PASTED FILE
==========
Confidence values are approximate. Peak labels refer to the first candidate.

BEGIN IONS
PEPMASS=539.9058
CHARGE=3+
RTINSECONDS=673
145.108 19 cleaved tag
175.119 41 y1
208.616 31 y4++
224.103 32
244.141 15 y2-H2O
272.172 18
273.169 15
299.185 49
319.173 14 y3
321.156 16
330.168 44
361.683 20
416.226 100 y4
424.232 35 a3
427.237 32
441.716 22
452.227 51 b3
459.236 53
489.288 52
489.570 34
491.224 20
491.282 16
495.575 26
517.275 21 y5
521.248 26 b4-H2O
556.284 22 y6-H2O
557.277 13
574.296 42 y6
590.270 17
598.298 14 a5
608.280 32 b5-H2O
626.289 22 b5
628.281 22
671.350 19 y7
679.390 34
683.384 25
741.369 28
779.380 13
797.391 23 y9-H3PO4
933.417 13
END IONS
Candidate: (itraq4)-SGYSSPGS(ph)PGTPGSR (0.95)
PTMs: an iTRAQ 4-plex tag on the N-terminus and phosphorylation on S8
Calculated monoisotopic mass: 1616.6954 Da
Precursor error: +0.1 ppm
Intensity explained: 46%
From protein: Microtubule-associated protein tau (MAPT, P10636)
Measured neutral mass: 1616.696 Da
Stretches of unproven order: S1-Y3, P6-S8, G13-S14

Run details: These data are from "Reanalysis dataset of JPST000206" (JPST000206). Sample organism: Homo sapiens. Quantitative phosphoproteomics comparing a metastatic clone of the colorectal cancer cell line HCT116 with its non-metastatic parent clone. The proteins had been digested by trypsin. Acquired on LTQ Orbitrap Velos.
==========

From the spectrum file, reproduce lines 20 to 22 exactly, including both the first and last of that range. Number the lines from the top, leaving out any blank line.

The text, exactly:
427.237 32
441.716 22
452.227 51 b3